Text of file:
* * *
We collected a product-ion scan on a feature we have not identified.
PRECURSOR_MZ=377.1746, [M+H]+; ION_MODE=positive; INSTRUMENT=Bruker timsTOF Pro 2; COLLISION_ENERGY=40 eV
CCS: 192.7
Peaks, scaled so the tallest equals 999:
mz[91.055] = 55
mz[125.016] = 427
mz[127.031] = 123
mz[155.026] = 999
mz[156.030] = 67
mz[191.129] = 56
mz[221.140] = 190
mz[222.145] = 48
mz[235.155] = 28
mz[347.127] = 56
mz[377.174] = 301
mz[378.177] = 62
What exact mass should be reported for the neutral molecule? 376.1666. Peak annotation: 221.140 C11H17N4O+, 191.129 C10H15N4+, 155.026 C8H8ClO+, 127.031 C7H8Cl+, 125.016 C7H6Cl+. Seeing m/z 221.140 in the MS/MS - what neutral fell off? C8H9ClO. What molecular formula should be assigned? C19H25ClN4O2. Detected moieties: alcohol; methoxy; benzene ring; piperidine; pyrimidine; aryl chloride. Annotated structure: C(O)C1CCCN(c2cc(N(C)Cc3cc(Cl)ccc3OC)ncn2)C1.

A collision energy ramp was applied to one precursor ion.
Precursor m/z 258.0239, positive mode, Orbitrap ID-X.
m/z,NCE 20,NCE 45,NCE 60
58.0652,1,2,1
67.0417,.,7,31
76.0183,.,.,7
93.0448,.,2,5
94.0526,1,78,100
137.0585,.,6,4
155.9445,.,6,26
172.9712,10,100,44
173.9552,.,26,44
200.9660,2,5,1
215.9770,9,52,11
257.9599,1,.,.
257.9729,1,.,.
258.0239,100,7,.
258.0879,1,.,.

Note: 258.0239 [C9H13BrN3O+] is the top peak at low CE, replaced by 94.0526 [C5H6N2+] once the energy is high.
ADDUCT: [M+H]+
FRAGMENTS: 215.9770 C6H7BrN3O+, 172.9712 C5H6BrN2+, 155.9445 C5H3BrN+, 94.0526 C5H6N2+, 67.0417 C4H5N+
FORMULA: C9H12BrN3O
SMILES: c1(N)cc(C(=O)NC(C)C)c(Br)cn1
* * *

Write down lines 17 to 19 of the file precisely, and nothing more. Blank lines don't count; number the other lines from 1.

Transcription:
What exact mass should be reported for the neutral molecule? 376.1666. Peak annotation: 221.140 C11H17N4O+, 191.129 C10H15N4+, 155.026 C8H8ClO+, 127.031 C7H8Cl+, 125.016 C7H6Cl+. Seeing m/z 221.140 in the MS/MS - what neutral fell off? C8H9ClO. What molecular formula should be assigned? C19H25ClN4O2. Detected moieties: alcohol; methoxy; benzene ring; piperidine; pyrimidine; aryl chloride. Annotated structure: C(O)C1CCCN(c2cc(N(C)Cc3cc(Cl)ccc3OC)ncn2)C1.

A collision energy ramp was applied to one precursor ion.
Precursor m/z 258.0239, positive mode, Orbitrap ID-X.